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-kg-
December 20th, 2009, 08:52 PM
The title pretty much says it all. Here's the situation:

I decided to install a couple of other Linux distros on my laptop for experimentation purposes. Last night I installed Sabayon and I have a fresh copy of Fedora 12 ready to go on, as well.

I originally intended to do a fresh install of Karmic because Sabayon's GRUB required the /boot partition to be on ext3 and I was unsure whether it would detect my Jaunty installation, which is on ext4 partitions. It did, and all was well, so I decided instead to install Fedora 12 and do an upgrade from Jaunty to Karmic as an experiment, to see how it would go. No problem if it doesn't work to my satisfaction...I'll do a fresh install if it doesn't.

Then something occurred to me; if I perform an upgrade to Karmic without Jaunty owning GRUB Stage 1 (in the MBR), will the upgrade process install it's GRUB in the MBR area or will I lose access to it?

I have no problem editing the menu.lst (since I assume the only thing that would change is the kernel version) and I have no problem doing a fresh install if things go awry. I just want to experiment with doing an upgrade versus a fresh install since I usually do a fresh install when upgrading. I'll likely do a fresh install after the experiment anyway.

The only reason I ask this is that I haven't installed Fedora yet. If the upgrade process installs GRUB 2 in the MBR, then I'll probably go ahead an install Fedora now. However, if it doesn't I'll install it after the upgrade and let Fedora's installer detect it so I can access it and evaluate it.

The only concern I have for my present installation is my BOINC projects. I have the client set to accept no new projects and once I run them out I'll start the upgrade process. The rest is (or will be) backed up to external hard drive.

Can I expect any issues?

slakkie
December 20th, 2009, 09:08 PM
Hi, you could have a look at this: http://blog.opperschaap.net/2009/11/13/all-your-grub-are-belong-to-us/

-kg-
December 20th, 2009, 10:05 PM
An excellent idea, and one I should have remembered, though I only knew of it with an OS in control.

I like the idea of an autonomous /boot partition controlled by no one OS and from which you chainload all OSes. When you add or delete a new OS, all you need to do is edit the menu.lst and add or delete the reference to that OS.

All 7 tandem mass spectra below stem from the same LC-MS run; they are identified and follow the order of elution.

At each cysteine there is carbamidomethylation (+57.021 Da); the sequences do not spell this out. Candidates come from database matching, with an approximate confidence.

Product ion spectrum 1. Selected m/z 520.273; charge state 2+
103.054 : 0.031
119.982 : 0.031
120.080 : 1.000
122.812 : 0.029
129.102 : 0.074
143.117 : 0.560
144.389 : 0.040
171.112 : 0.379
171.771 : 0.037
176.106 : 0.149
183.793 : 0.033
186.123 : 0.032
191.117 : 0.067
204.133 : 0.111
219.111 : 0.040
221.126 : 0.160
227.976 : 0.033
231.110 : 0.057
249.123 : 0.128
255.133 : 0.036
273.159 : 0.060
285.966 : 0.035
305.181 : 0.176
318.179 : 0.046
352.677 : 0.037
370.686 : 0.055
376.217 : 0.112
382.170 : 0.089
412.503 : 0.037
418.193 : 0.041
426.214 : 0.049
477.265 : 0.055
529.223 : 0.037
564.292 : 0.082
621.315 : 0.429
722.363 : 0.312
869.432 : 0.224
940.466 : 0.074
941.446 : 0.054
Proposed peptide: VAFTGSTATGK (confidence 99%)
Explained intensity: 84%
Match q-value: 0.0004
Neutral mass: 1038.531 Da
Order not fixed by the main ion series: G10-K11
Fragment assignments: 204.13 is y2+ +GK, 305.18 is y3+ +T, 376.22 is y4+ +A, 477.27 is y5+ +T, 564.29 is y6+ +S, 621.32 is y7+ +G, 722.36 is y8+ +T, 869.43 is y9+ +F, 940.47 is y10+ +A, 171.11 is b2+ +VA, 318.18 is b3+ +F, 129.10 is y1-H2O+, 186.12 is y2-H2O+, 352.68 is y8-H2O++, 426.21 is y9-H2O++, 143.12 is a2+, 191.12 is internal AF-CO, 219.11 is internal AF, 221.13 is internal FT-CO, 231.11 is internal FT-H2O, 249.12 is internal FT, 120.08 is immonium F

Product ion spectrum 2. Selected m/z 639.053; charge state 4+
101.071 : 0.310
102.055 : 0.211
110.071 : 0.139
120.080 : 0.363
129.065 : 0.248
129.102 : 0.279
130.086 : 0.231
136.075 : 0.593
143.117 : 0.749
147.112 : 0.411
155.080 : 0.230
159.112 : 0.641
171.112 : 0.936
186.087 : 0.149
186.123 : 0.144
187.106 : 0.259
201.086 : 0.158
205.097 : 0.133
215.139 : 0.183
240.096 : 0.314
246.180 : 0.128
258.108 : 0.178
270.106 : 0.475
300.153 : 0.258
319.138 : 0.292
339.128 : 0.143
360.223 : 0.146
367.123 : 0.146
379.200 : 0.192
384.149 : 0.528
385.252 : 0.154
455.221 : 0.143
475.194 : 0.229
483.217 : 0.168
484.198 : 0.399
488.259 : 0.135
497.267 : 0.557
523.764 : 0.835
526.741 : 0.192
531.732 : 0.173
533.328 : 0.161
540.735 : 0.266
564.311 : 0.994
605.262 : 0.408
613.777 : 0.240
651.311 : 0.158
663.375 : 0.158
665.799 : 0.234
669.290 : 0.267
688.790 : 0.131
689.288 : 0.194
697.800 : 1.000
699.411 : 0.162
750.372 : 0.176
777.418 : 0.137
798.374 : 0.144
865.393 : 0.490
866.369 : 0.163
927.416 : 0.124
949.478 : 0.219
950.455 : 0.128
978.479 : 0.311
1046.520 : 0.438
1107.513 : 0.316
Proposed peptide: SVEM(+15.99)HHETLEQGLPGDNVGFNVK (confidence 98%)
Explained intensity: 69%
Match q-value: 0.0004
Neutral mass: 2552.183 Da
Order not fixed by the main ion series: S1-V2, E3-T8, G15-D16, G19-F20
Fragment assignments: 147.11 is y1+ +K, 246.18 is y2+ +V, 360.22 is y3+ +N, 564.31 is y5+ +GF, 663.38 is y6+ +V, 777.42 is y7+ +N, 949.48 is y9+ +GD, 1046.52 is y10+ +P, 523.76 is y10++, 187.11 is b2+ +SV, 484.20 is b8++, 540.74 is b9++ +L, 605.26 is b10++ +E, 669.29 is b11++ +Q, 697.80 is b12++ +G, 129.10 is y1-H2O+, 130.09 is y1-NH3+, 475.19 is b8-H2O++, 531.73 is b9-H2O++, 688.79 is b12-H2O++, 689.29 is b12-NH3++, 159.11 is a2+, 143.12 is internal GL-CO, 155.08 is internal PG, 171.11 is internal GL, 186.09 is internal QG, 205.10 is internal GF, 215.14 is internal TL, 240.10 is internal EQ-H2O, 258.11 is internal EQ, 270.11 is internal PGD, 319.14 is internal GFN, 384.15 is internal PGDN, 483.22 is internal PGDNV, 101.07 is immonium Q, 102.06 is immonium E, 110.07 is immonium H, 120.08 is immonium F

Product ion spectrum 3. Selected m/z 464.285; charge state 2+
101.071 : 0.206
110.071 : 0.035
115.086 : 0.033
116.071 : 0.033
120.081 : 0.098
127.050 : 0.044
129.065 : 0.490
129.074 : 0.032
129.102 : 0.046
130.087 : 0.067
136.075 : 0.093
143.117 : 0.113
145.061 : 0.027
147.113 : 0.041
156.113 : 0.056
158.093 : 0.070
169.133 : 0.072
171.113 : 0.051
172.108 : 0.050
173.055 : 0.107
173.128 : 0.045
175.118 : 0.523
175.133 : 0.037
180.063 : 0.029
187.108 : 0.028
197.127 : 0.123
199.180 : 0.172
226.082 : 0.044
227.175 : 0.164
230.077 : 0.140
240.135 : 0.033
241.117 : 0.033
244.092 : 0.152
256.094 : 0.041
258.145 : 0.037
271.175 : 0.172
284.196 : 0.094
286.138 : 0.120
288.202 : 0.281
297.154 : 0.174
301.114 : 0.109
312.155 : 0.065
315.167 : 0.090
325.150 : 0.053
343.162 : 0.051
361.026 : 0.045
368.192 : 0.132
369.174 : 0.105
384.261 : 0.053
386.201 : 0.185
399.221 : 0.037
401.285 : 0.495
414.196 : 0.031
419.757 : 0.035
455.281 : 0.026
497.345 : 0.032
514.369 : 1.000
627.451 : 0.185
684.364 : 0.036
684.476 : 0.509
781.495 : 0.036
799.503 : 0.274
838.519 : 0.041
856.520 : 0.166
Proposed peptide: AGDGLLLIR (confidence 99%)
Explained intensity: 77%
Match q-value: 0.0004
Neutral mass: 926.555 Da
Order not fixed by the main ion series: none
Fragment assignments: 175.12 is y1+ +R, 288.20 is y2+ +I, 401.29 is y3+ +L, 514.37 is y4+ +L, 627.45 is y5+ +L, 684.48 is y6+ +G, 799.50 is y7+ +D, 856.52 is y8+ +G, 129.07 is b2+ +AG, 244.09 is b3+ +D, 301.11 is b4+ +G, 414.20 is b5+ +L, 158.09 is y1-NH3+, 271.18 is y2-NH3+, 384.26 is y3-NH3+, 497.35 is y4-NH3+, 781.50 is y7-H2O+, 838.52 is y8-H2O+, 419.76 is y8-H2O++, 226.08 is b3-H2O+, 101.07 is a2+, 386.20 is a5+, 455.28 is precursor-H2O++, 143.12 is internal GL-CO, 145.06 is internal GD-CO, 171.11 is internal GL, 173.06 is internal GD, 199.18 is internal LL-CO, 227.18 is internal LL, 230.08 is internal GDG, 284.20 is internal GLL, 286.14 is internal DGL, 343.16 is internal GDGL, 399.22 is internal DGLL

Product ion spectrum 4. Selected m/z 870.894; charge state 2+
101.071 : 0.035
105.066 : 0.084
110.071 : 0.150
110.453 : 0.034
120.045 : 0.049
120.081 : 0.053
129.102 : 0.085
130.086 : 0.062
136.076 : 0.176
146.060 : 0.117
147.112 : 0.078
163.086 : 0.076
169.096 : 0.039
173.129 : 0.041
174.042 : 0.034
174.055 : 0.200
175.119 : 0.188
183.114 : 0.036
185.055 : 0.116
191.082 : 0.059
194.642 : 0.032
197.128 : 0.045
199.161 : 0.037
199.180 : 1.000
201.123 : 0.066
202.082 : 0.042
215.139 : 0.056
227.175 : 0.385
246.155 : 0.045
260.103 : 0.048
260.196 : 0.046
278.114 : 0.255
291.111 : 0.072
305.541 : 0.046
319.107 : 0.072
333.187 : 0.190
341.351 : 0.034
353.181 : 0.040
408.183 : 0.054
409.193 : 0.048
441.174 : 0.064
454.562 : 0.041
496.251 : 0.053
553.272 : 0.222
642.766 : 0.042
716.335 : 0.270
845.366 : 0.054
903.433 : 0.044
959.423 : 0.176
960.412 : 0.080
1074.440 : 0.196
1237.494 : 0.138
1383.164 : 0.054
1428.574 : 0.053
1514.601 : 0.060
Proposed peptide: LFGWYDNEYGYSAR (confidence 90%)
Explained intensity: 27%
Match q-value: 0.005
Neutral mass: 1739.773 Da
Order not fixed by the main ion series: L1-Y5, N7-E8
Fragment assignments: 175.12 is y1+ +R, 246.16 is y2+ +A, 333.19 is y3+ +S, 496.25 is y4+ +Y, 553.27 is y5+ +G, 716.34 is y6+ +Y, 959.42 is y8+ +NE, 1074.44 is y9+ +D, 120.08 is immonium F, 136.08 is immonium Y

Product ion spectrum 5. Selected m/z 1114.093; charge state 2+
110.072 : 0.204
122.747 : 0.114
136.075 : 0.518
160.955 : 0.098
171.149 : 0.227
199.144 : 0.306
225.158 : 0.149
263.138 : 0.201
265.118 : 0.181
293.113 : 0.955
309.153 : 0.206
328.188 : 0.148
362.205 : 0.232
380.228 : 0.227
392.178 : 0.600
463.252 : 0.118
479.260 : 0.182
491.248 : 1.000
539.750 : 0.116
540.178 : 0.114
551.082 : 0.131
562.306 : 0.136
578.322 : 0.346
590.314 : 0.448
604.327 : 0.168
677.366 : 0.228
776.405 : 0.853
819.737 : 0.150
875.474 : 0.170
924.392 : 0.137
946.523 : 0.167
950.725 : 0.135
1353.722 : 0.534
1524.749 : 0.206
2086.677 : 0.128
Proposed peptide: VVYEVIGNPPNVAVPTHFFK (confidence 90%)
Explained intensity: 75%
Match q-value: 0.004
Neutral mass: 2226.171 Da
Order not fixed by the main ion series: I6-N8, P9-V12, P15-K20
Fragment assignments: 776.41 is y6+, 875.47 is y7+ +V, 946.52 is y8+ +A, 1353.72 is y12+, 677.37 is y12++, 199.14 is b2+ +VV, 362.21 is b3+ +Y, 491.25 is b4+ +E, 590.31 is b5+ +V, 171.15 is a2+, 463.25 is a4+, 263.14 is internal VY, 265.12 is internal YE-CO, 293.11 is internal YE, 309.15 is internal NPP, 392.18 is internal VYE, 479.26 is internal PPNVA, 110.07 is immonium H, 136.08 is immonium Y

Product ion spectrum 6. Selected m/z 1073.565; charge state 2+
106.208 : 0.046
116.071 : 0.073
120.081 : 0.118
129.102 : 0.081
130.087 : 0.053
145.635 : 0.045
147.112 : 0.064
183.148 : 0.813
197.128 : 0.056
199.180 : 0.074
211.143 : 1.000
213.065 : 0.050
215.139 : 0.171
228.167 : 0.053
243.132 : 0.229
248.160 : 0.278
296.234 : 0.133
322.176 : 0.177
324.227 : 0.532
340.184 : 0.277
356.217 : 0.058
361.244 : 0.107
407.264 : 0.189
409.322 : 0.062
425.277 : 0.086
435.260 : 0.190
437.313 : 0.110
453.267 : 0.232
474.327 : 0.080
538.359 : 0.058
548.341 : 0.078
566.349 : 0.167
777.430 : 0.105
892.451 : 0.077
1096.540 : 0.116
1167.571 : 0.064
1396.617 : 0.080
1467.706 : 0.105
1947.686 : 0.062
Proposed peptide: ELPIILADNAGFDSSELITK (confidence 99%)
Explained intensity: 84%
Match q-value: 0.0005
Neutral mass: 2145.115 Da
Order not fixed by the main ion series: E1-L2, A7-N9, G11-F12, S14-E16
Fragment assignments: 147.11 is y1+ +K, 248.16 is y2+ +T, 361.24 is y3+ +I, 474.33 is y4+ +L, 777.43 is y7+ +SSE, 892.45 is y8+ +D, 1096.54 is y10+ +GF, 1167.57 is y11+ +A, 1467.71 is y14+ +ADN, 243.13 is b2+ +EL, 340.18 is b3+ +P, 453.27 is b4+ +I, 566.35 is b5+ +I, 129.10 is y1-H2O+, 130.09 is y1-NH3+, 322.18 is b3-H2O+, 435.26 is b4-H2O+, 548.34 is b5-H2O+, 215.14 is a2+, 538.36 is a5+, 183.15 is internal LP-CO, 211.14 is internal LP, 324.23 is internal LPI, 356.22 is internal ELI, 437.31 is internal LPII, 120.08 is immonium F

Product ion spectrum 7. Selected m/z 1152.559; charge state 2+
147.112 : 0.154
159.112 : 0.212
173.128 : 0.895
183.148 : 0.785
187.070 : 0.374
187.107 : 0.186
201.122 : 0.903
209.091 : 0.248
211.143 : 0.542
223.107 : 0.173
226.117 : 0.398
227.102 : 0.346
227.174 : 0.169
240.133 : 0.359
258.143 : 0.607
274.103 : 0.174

Of course, when you delete an OS (and ostensibly the partition that it's on), you will need to edit all the entries that are affected, since deleting a partition changes the partition numbers of any partition that has a higher number.

One thing confuses me, though. From the website:


I created this in one hour or so to be able to have grub-legacy (used by my Ubuntu 9.10 OS) and grub2 (used by Debian testing/unstable) on one system and to have a single bootloader which can boot any OS, without having to worry about anything.

I was under the impression that Karmic used GRUB2, not the legacy GRUB. I know I'm not mistaken, because I just researched it. Perhaps I should ask that question on the website itself.

Anyway, thanks, slakkie!

drs305
December 20th, 2009, 10:10 PM
I was under the impression that Karmic used GRUB2, not the legacy GRUB. I know I'm not mistaken, because I just researched it. Perhaps I should ask that question on the website itself.

Grub 2 is installed on a clean Karmic install, but if Jaunty is upgraded Grub legacy is retained unless the user chooses to upgrade it.

And it is possible to remove G2 and revert to Grub legacy if the user chooses to do so.

slakkie
December 20th, 2009, 10:35 PM
An excellent idea, and one I should have remembered, though I only knew of it with an OS in control.

I like the idea of an autonomous /boot partition controlled by no one OS and from which you chainload all OSes. When you add or delete a new OS, all you need to do is edit the menu.lst and add or delete the reference to that OS.

Of course, when you delete an OS (and ostensibly the partition that it's on), you will need to edit all the entries that are affected, since deleting a partition changes the partition numbers of any partition that has a higher number.


I normally just install over the old OS (so everything is wiped, but not the partition itself).



One thing confuses me, though. From the website:

I was under the impression that Karmic used GRUB2, not the legacy GRUB. I know I'm not mistaken, because I just researched it. Perhaps I should ask that question on the website itself.


Yes, but like drs305 said, if you upgrade to 9.10 you keep grub-legacy. Debian for example just converts it to grub2 when upgrading from stable to testing.

Ps. I'm the author of that blogpost :)

-kg-
December 21st, 2009, 12:29 AM
Thanks! This has been an informative thread indeed.

It seems that I have around 4 1/2 hours left on my remaining BOINC task, so once that completes I'm going to give the upgrade a try. I also found that I installed Sabayon 4.2 when 5.1 is available. I'm downloading that now via torrent and will reinstall it.

I'm fairly sure that Sabayon 5.1 now uses GRUB2 (talk about grub.conf in the forums), so when I do the reinstall I'll leave the /boot partition created when I installed 4.2 and use it for the method you suggested.

In the mean time, once my BOINC projects are finished I will do the upgrade and see what I end up with.

Thanks again to both of you!